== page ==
I wear a white suit:
skin-tight, rhine-stoned.
The audience always gasp:
imagining he attacks me,
raising red muscles to a human-stand.
But it is love that trembles over,
its claws steadying my small shoulders.

I wear a white suit:
so his passion is invisible,
my scars, covered.
Yes, I’ve come close enough –
in the past they’ve turned and ravaged me,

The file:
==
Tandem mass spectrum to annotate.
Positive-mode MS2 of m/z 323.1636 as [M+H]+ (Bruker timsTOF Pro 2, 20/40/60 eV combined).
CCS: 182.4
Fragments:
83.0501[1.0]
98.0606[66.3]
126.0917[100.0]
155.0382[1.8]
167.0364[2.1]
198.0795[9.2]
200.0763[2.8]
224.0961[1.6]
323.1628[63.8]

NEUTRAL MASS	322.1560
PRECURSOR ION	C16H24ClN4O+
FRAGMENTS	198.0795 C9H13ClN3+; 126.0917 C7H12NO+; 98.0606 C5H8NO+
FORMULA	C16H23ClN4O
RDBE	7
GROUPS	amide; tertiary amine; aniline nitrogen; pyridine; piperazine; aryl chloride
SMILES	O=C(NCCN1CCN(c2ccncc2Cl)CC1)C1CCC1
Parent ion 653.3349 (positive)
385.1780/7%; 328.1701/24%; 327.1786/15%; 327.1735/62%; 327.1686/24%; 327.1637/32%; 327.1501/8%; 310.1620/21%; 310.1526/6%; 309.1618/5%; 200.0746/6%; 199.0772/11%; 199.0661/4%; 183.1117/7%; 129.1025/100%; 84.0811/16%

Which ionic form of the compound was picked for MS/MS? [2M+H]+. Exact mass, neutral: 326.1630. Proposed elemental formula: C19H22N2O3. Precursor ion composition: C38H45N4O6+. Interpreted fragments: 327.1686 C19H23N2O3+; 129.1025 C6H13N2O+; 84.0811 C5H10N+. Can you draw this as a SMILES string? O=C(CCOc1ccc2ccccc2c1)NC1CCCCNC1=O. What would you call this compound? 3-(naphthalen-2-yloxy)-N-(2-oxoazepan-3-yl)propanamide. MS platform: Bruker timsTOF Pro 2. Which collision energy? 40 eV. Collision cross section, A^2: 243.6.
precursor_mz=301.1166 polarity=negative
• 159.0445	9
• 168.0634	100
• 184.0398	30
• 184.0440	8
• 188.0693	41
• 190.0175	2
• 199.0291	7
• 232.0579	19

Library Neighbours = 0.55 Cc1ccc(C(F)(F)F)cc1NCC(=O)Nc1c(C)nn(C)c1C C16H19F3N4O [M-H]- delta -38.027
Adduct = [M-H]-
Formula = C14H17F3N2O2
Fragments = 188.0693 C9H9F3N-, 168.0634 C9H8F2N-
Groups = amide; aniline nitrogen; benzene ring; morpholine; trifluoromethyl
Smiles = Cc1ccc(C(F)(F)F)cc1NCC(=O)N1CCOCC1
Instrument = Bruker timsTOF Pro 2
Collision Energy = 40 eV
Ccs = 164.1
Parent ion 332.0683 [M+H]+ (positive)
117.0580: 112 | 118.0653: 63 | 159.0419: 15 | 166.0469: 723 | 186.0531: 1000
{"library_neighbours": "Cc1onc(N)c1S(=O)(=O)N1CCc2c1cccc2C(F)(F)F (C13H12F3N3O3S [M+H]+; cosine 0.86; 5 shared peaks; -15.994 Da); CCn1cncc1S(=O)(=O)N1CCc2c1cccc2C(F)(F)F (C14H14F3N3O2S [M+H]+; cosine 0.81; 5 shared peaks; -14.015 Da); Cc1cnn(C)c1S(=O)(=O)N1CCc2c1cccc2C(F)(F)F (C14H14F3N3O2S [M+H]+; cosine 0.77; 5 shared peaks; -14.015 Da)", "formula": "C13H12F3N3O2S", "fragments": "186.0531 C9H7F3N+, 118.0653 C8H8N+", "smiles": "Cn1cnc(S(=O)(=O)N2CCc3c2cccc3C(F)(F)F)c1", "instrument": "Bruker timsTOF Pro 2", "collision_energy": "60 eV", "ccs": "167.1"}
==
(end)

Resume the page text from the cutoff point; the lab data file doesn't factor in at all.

finding themselves back in that never-known dust,
lusty for munch of bone and suck of silk.
My white suit should be barred with black.

I love him more than any man.
At night I rest my head and hands
in his dangerous halo,
breathing the musk of blood and dung.
Every evening after the come-in,
after the slap of the switch,
when the sloping prowl begins,
He eyes me up,
then the white lines that remember him
ache to be reopened.